On the walls, there are still paintings depicting scenes from Buddhist traditions. It may seem that a certain wizard attached the sacred sheets of legends to the walls, and on those, instead of letters, drawings appeared. All four 10-meter statues of Buddha (two originals and two copies) are facing the East, converted to the religion of the East, as their unsurpassed and great "original" converted the East into a religion of itself.

The Manukha pagoda, built by the captive Mon ruler, is well known. The ruler expressed the difficulties of his position in the statues of Buddha: they are all squeezed at the sides, pressed against each other, and some are overturned on their backs. The monk ruler exhausted his liberation from bondage with bitter humor: in this pagoda there are figures of a dead Buddha with a frozen smile on his face.

Almost every pagoda in Pagan is unusual. A small paya Nana, which is outwardly attractive only because it is built from adobe, is nevertheless extremely popular in the scientific world. The fact is that researchers still cannot determine to whom this shrine is dedicated: the pedestal where the statue should be located is empty. If this is a Hindu temple, then the Natlaung Kyang pagoda, given over to the Vishnu-worshiping workers who built the capital, no longer seems such a rarity. However, according to another version, Natlaung Kyang is translated as “the place where the nats are locked” - the spirits - the guardians of Pagan, who were the masters of these lands before the advent of Buddhism. Perhaps this is how the Pagan authorities decided to show their tolerance for indigenous beliefs, but at the same time sharply limit their influence, "locking up" traditional cults in a single temple, and leaving the rest of the capital at the mercy of Theravada.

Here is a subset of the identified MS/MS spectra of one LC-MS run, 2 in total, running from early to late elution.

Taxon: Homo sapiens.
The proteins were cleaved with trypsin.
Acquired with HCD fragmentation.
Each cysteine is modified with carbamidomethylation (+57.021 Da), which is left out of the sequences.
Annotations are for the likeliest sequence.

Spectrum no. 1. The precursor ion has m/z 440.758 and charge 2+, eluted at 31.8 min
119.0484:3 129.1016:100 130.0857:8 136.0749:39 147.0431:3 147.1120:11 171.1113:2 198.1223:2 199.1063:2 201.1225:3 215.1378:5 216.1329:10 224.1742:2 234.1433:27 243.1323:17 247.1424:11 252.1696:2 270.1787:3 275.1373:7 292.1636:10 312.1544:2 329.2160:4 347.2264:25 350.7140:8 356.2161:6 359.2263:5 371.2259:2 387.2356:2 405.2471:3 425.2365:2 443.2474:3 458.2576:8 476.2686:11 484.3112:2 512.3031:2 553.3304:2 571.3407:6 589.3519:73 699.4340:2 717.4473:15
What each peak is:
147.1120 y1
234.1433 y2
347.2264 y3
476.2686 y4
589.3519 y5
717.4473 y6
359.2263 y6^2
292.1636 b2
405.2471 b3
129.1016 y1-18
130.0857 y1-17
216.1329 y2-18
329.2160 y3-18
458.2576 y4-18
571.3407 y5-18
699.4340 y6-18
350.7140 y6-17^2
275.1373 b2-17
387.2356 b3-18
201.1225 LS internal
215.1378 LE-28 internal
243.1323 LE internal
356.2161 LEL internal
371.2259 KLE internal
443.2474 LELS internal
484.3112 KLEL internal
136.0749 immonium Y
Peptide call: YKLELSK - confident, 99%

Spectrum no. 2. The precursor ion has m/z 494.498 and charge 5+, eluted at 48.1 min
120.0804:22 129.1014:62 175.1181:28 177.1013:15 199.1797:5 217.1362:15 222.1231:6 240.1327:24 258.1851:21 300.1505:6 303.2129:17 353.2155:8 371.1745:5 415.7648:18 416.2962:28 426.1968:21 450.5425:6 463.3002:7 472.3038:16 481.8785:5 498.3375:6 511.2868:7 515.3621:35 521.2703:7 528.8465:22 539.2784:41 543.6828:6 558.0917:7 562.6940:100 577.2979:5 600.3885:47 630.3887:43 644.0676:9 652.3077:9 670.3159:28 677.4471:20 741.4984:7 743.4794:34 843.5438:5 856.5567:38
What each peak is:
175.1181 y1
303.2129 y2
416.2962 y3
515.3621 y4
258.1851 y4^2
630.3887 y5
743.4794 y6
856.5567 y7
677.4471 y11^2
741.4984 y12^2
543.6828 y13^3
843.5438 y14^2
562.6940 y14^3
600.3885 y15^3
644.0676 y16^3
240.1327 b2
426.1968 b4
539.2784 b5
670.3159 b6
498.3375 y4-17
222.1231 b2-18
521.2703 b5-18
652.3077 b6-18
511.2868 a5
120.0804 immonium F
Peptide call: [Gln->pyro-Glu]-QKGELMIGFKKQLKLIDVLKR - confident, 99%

Pagan is not alive by pagodas alone. A puppet theater and a workshop for the production of varnished products are awaiting their guests. Once the Burmese possessed the secret of making these magnificent items, loved and revered throughout Asia, and now the workshop, completely devoid of greed, is ready to tell everyone its secrets. The Puppet Theater still shows amazing performances in terms of puppeteers' skill, practically no different from those that admired the inhabitants of Pagan almost 1000 years ago.